Pursuant to an established practice, Italian tax authorities apply Italian domestic anti-avoidance rules and principles to deny treaty benefits. The case law of the Supreme Court upholds this practice. Therefore, the recommendation of a treaty general anti-avoidance rule of Action 6 is not expected have an impact on this practice.
Italian treaties do not generally include a limitation on benefits provision (the notable exception being the treaty with the United States). Furthermore, Italy did not opt to apply the Simplified Limitation on Benefits rule included in the MLI and, therefore, such rule should not be included in any of Italy’s Covered Tax Agreements (obviously, this conclusion should be further checked when Italy ratifies the MLI and deposits the final list of notifications).
The changes to the OECD Transfer Pricing Guidelines made pursuant to BEPS Actions 8 to 10 have not resulted in any dramatic change in the Italian regime. Indeed, the approach of the Italian tax authorities within tax audits was already essentially based on the arm’s-length principle.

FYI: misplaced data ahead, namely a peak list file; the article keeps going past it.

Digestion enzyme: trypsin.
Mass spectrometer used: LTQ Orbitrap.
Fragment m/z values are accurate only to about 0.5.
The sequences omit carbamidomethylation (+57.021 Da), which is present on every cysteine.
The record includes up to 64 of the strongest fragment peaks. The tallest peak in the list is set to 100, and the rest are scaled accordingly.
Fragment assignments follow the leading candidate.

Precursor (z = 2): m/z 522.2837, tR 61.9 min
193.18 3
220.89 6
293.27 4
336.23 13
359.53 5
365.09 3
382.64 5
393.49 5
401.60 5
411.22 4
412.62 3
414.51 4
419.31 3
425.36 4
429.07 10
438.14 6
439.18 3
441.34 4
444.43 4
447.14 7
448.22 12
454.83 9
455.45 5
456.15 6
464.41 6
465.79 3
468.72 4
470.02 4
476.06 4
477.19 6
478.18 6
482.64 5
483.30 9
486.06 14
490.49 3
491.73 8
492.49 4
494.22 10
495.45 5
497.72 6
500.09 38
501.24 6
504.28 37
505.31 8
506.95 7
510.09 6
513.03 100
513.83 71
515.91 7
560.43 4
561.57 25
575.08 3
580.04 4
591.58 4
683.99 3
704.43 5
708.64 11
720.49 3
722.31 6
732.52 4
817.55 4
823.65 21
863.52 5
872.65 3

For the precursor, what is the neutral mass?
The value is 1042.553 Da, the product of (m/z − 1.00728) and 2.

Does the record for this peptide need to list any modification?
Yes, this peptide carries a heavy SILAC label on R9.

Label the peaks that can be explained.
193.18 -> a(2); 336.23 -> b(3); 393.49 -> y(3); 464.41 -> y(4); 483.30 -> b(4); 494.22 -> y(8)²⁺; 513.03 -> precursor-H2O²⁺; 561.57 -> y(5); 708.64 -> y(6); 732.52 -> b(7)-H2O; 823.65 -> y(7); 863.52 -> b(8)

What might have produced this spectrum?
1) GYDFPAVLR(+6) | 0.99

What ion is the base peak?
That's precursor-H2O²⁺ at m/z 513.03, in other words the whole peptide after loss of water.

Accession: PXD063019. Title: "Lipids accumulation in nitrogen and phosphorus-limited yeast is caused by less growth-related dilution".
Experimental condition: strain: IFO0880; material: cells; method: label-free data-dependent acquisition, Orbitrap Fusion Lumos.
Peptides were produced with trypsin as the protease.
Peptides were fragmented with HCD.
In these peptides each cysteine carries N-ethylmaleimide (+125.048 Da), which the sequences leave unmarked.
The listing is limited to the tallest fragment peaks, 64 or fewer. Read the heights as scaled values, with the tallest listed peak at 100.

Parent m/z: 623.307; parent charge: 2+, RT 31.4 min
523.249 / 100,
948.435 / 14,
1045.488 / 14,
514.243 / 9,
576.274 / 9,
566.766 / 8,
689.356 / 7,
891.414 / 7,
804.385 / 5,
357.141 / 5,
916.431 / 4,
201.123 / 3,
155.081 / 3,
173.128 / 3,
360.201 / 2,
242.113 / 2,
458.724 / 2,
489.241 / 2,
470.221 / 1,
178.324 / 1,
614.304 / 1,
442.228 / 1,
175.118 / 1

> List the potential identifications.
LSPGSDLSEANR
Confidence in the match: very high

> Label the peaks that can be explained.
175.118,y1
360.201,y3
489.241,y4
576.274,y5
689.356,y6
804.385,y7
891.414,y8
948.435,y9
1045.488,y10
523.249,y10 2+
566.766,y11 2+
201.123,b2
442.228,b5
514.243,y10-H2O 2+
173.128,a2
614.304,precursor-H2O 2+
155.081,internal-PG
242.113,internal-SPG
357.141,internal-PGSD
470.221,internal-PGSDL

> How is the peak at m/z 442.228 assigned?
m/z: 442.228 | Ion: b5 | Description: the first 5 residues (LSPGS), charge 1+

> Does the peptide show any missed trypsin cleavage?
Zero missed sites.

Transfer pricing was and continues to be an area carefully and often scrutinised by the tax authorities during audits of companies of multinational groups.
As an EU member state, Italy complies with the obligations on the exchange of information laid down by the Directive on the exchange of information (under Directive 2011/16/EU – DAC). Such exchange of information includes, inter alia, the mandatory exchange of tax rulings and CRS with other member states.
In 2015, Italy introduced Country-by-Country reporting obligations in line with BEPS Action 13 recommendations and in line with the DAC in relation to information concerning tax years that began on or after 1 January 2016.
Moreover, Italy implemented the provisions of the DAC concerning the automatic exchange of information on certain reportable cross-border arrangements (generally known as DAC 6 provisions).